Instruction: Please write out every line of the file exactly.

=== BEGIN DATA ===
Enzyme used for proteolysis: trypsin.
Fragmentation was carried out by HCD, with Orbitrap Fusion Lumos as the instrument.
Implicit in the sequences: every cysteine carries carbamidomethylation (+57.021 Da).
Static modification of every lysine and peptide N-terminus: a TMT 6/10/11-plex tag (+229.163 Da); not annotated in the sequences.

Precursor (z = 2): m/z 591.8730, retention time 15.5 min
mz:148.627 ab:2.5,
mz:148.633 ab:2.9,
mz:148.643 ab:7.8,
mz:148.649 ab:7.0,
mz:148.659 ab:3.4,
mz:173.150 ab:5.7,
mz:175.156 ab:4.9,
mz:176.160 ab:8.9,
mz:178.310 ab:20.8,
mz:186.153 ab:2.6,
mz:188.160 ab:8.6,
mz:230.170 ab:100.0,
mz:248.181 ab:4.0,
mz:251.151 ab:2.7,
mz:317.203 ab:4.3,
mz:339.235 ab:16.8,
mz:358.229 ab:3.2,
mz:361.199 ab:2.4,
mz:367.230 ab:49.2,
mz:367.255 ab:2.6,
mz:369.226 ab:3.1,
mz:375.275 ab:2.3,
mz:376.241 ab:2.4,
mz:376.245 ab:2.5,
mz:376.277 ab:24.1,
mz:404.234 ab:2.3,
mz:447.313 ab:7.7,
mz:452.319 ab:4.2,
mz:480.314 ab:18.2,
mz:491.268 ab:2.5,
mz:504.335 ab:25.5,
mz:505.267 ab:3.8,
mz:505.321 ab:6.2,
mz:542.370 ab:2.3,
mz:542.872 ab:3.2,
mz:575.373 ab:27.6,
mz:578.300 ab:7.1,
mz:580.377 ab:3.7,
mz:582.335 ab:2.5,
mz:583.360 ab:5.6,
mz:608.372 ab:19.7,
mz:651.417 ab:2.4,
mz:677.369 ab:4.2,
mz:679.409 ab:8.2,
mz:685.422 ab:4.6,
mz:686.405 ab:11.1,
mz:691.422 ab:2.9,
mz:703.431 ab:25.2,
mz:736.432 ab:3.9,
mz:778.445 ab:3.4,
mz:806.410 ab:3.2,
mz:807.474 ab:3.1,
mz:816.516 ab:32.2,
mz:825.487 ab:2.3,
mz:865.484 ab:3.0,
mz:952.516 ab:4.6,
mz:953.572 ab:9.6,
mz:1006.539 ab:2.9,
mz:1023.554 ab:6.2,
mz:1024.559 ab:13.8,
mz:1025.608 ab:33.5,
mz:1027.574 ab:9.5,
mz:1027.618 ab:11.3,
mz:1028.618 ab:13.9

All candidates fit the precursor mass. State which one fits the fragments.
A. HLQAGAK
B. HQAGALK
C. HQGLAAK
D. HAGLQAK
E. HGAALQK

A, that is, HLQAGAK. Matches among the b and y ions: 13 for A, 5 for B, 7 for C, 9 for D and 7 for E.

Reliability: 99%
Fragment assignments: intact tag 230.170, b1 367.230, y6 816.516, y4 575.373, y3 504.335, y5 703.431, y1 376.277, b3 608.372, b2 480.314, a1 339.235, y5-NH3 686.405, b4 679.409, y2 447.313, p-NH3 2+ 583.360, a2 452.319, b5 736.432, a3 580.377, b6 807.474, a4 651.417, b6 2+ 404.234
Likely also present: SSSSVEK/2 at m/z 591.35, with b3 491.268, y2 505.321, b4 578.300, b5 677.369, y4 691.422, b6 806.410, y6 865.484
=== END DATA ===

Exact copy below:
Enzyme used for proteolysis: trypsin.
Fragmentation was carried out by HCD, with Orbitrap Fusion Lumos as the instrument.
Implicit in the sequences: every cysteine carries carbamidomethylation (+57.021 Da).
Static modification of every lysine and peptide N-terminus: a TMT 6/10/11-plex tag (+229.163 Da); not annotated in the sequences.

Precursor (z = 2): m/z 591.8730, retention time 15.5 min
mz:148.627 ab:2.5,
mz:148.633 ab:2.9,
mz:148.643 ab:7.8,
mz:148.649 ab:7.0,
mz:148.659 ab:3.4,
mz:173.150 ab:5.7,
mz:175.156 ab:4.9,
mz:176.160 ab:8.9,
mz:178.310 ab:20.8,
mz:186.153 ab:2.6,
mz:188.160 ab:8.6,
mz:230.170 ab:100.0,
mz:248.181 ab:4.0,
mz:251.151 ab:2.7,
mz:317.203 ab:4.3,
mz:339.235 ab:16.8,
mz:358.229 ab:3.2,
mz:361.199 ab:2.4,
mz:367.230 ab:49.2,
mz:367.255 ab:2.6,
mz:369.226 ab:3.1,
mz:375.275 ab:2.3,
mz:376.241 ab:2.4,
mz:376.245 ab:2.5,
mz:376.277 ab:24.1,
mz:404.234 ab:2.3,
mz:447.313 ab:7.7,
mz:452.319 ab:4.2,
mz:480.314 ab:18.2,
mz:491.268 ab:2.5,
mz:504.335 ab:25.5,
mz:505.267 ab:3.8,
mz:505.321 ab:6.2,
mz:542.370 ab:2.3,
mz:542.872 ab:3.2,
mz:575.373 ab:27.6,
mz:578.300 ab:7.1,
mz:580.377 ab:3.7,
mz:582.335 ab:2.5,
mz:583.360 ab:5.6,
mz:608.372 ab:19.7,
mz:651.417 ab:2.4,
mz:677.369 ab:4.2,
mz:679.409 ab:8.2,
mz:685.422 ab:4.6,
mz:686.405 ab:11.1,
mz:691.422 ab:2.9,
mz:703.431 ab:25.2,
mz:736.432 ab:3.9,
mz:778.445 ab:3.4,
mz:806.410 ab:3.2,
mz:807.474 ab:3.1,
mz:816.516 ab:32.2,
mz:825.487 ab:2.3,
mz:865.484 ab:3.0,
mz:952.516 ab:4.6,
mz:953.572 ab:9.6,
mz:1006.539 ab:2.9,
mz:1023.554 ab:6.2,
mz:1024.559 ab:13.8,
mz:1025.608 ab:33.5,
mz:1027.574 ab:9.5,
mz:1027.618 ab:11.3,
mz:1028.618 ab:13.9

All candidates fit the precursor mass. State which one fits the fragments.
A. HLQAGAK
B. HQAGALK
C. HQGLAAK
D. HAGLQAK
E. HGAALQK

A, that is, HLQAGAK. Matches among the b and y ions: 13 for A, 5 for B, 7 for C, 9 for D and 7 for E.

Reliability: 99%
Fragment assignments: intact tag 230.170, b1 367.230, y6 816.516, y4 575.373, y3 504.335, y5 703.431, y1 376.277, b3 608.372, b2 480.314, a1 339.235, y5-NH3 686.405, b4 679.409, y2 447.313, p-NH3 2+ 583.360, a2 452.319, b5 736.432, a3 580.377, b6 807.474, a4 651.417, b6 2+ 404.234
Likely also present: SSSSVEK/2 at m/z 591.35, with b3 491.268, y2 505.321, b4 578.300, b5 677.369, y4 691.422, b6 806.410, y6 865.484